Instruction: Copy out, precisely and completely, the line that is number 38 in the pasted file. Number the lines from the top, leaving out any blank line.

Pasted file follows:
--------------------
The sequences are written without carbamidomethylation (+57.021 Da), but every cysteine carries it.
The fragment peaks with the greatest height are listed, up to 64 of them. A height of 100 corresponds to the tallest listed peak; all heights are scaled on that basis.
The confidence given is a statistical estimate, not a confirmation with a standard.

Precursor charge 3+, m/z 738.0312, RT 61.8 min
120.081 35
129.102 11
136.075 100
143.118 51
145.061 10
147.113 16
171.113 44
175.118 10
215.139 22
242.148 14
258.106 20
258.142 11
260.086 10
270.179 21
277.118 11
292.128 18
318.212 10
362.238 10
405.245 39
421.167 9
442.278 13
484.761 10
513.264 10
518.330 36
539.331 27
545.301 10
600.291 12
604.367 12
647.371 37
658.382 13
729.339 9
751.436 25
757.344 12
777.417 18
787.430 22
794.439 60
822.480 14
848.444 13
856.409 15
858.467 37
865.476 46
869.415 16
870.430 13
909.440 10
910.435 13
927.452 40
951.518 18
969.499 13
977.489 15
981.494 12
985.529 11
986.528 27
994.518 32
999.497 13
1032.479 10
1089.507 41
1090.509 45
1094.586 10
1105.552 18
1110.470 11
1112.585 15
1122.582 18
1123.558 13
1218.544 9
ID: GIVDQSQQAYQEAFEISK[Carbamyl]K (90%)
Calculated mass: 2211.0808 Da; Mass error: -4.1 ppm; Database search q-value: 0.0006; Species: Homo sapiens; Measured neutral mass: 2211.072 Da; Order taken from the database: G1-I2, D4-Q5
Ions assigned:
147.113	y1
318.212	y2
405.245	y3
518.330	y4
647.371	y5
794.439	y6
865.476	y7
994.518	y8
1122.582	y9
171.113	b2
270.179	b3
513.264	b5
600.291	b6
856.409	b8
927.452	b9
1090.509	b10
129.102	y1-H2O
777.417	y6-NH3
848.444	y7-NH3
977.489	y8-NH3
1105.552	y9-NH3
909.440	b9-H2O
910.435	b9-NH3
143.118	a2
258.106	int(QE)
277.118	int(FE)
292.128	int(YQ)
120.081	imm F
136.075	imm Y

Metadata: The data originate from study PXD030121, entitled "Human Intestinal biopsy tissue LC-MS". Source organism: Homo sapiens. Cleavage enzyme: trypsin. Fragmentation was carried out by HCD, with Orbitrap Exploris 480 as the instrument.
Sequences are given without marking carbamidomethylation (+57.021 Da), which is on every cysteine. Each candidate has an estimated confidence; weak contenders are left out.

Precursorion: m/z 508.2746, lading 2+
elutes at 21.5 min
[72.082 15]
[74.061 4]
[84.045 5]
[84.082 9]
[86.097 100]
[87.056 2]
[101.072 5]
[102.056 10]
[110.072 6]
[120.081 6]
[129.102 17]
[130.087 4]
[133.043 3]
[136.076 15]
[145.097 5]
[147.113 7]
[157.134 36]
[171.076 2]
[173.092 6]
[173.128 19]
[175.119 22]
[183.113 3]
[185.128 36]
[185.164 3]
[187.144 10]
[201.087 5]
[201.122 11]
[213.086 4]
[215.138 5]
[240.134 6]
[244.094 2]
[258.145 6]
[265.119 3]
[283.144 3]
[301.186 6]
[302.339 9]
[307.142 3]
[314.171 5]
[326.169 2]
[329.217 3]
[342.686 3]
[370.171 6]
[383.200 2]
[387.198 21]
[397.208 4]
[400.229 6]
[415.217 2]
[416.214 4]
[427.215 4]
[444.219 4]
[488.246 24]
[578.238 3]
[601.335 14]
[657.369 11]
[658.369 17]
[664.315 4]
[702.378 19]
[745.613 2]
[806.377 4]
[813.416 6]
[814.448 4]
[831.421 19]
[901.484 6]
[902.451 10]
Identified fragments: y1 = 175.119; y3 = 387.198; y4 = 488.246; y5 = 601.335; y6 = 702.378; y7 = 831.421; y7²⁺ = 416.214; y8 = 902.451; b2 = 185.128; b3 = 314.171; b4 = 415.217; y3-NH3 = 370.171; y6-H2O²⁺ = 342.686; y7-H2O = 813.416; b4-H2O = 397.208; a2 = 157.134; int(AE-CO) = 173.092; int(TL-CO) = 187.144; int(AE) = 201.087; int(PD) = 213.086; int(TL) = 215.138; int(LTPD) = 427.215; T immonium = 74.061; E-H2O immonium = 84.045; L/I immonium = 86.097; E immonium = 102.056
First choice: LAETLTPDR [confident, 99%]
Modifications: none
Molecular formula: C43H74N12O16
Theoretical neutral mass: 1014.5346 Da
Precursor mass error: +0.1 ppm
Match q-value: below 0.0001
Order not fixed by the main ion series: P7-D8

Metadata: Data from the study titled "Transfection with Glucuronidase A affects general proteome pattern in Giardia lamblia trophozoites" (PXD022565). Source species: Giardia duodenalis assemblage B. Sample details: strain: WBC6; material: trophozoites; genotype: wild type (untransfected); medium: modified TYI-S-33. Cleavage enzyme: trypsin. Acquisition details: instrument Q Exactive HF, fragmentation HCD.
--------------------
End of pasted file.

777.417 18